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RIXS reveals where TiO2 nanoparticles store electrons after plasmon-induced electron transfer from Au


The photo-catalytic performance of TiO2 nanoparticles can be improved by attaching metal particles that have strong absorption bands in the visible region of the light spectrum. An optically excited surface plasmon in Au metal particles may trigger a charge transfer to the TiO2 particle thus improving its ability to catalyse chemical reactions. In this work, the modification of the TiO2 electronic structure following the charge transfer was studied in order to address the question of where the TiO2 particle stores the additional charge.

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TiO2 is ubiquitous in our everyday life. It is the most widely used white pigment and it finds application as sunscreen and UV blocking filter in cosmetics because of its efficient absorption of UV light. At the beginning of the ‘70s, TiO2 was found to have catalytic properties and was used to split water electrochemically [1]. Since then, the idea of exploiting TiO2 for catalysis fuelled by solar light has encouraged researchers to improve the performance of TiO2 under illumination with visible light. The energy absorption can be enhanced by using a different material to absorb the visible light which then transfers the energy/charge to the catalytically active TiO2 (Figure 1). Metal nanoparticles are very efficient light absorbers because of the localised surface plasmon resonance (LSPR) which is a collective excitation of conductive electrons stimulated by specific wavelengths in the visible range. Devices based on plasmonic nanoparticles and TiO2 show indeed good performance [2] and a better understanding of the charge transfer process can drive innovation in the field.

Association of gold nanoparticles with titaniumdioxide nanoparticles enhances the light harvesting effect.

Figure 1. Laser irradiation excites the localised surface plasmon resonance (LSPR) of Au nanoparticles. The de-excitation of the LSPR creates hot electrons which are injected into TiO2. Part of the injected electrons remains trapped in the vicinity of Ti surface sites, favoured by the local distortion of TiO6 octahedra.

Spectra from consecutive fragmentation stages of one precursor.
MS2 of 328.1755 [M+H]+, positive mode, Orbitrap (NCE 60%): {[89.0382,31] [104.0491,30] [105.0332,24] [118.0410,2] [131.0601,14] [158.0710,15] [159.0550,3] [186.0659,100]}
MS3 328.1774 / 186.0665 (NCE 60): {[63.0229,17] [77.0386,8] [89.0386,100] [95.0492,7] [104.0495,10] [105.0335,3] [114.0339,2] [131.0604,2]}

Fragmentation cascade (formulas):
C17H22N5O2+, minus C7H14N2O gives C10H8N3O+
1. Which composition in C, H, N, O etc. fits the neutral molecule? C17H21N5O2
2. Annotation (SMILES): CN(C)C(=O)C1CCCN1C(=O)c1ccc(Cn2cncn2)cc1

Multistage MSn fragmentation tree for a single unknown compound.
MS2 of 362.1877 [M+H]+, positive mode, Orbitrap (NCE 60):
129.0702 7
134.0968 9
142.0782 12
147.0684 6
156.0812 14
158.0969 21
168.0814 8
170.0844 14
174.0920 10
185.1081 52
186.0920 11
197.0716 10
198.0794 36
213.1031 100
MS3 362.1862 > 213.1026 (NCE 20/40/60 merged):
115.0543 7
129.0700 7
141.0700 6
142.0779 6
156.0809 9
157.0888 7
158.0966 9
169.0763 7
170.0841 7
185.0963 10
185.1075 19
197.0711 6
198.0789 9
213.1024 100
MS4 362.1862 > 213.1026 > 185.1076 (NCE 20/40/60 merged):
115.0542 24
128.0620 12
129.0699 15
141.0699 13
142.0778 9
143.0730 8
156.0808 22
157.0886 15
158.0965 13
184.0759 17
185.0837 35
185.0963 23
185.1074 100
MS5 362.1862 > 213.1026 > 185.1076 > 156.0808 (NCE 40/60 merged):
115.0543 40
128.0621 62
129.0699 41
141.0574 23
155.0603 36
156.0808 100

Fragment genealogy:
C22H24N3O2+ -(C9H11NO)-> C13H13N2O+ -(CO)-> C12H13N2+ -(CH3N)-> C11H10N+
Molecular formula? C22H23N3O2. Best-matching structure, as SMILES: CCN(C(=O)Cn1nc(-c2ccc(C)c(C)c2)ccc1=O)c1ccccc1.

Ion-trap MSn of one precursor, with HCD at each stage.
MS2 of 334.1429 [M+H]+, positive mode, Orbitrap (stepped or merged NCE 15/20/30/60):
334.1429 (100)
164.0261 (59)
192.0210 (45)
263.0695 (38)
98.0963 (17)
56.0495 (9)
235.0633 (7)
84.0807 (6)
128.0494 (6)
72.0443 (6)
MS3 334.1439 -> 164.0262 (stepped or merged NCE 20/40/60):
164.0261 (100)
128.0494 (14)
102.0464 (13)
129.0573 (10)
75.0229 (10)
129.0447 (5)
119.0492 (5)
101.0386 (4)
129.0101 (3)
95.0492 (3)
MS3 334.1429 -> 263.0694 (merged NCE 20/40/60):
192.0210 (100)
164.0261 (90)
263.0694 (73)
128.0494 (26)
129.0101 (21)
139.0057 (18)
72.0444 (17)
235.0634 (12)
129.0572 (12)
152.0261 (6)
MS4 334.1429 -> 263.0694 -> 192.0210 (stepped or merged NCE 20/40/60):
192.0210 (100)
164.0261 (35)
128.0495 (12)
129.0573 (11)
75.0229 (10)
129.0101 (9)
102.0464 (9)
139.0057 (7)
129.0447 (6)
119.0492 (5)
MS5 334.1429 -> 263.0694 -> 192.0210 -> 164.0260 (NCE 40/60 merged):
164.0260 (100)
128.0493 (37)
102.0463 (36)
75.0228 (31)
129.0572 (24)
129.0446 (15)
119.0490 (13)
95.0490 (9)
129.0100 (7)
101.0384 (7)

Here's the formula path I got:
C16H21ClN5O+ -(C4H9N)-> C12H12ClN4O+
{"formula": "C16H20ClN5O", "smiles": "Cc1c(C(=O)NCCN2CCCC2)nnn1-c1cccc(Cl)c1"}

We studied the charge transfer from Au nanoparticles to N-doped TiO2 at an atomic level by selectively probing the electronic structure of Ti in the TiO2/Au systems under continuous laser illumination. The spectral differences between measurements with and without the laser light demonstrate how the transfer of electrons from Au to TiO2 affects the electronic and atomic structure around Ti atoms. This information can be exploited to deduce where the injected electrons are trapped.

Resonant inelastic X-ray scattering (RIXS) data were collected at the Ti site using beamline ID26. The applied RIXS process involves the excitation of a 1s electron into the lowest unoccupied orbitals (K absorption pre-edge) and a subsequent decay of a 3p electron (Kβ decay). The distribution of the spectral intensity by varying the incident energy and the energy transfer is called the RIXS plane (Figure 2). The line plots representing diagonal cuts through the RIXS plane are referred to as high energy resolution fluorescence detection (HERFD) absorption scans. The pre-edge features in the RIXS plane are nicely separated into two components lying on parallel HERFD lines. Figure 2 shows the RIXS plane and the two cuts intercepting A3 and B (HERFD-I) and A1 with a weak contribution from A2 (HERFD-II). This separation reflects different contributions of Ti atomic orbitals to the spectral features: more delocalised orbitals (Ti p) contribute to features lying on HERFD-I while more localised orbitals (Ti d), to features lying on HERFD-II.